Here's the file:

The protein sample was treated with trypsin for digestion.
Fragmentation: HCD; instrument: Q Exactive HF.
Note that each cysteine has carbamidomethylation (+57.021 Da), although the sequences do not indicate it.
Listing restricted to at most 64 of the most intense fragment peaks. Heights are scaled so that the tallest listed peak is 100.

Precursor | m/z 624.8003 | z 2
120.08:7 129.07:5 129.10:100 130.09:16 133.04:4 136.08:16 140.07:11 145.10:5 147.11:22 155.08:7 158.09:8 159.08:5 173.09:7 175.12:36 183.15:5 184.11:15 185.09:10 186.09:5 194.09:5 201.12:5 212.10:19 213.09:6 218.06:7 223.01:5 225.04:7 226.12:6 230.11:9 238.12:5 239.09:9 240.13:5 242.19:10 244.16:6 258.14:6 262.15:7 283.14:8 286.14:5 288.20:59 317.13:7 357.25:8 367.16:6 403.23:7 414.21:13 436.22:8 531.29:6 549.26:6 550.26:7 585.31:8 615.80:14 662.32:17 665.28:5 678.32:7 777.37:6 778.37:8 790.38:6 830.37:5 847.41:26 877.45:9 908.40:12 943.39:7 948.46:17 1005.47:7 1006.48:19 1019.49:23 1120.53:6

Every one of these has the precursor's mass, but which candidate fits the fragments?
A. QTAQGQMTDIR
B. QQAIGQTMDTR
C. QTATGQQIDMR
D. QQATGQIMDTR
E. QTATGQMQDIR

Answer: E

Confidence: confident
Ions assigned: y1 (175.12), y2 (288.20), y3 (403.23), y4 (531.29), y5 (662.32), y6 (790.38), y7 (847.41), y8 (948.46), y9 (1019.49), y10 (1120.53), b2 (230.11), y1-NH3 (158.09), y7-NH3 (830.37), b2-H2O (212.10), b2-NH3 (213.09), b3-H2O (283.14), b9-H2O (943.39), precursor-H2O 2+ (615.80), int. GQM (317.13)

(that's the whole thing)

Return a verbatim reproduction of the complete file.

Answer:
The protein sample was treated with trypsin for digestion.
Fragmentation: HCD; instrument: Q Exactive HF.
Note that each cysteine has carbamidomethylation (+57.021 Da), although the sequences do not indicate it.
Listing restricted to at most 64 of the most intense fragment peaks. Heights are scaled so that the tallest listed peak is 100.

Precursor | m/z 624.8003 | z 2
120.08:7 129.07:5 129.10:100 130.09:16 133.04:4 136.08:16 140.07:11 145.10:5 147.11:22 155.08:7 158.09:8 159.08:5 173.09:7 175.12:36 183.15:5 184.11:15 185.09:10 186.09:5 194.09:5 201.12:5 212.10:19 213.09:6 218.06:7 223.01:5 225.04:7 226.12:6 230.11:9 238.12:5 239.09:9 240.13:5 242.19:10 244.16:6 258.14:6 262.15:7 283.14:8 286.14:5 288.20:59 317.13:7 357.25:8 367.16:6 403.23:7 414.21:13 436.22:8 531.29:6 549.26:6 550.26:7 585.31:8 615.80:14 662.32:17 665.28:5 678.32:7 777.37:6 778.37:8 790.38:6 830.37:5 847.41:26 877.45:9 908.40:12 943.39:7 948.46:17 1005.47:7 1006.48:19 1019.49:23 1120.53:6

Every one of these has the precursor's mass, but which candidate fits the fragments?
A. QTAQGQMTDIR
B. QQAIGQTMDTR
C. QTATGQQIDMR
D. QQATGQIMDTR
E. QTATGQMQDIR

Answer: E

Confidence: confident
Ions assigned: y1 (175.12), y2 (288.20), y3 (403.23), y4 (531.29), y5 (662.32), y6 (790.38), y7 (847.41), y8 (948.46), y9 (1019.49), y10 (1120.53), b2 (230.11), y1-NH3 (158.09), y7-NH3 (830.37), b2-H2O (212.10), b2-NH3 (213.09), b3-H2O (283.14), b9-H2O (943.39), precursor-H2O 2+ (615.80), int. GQM (317.13)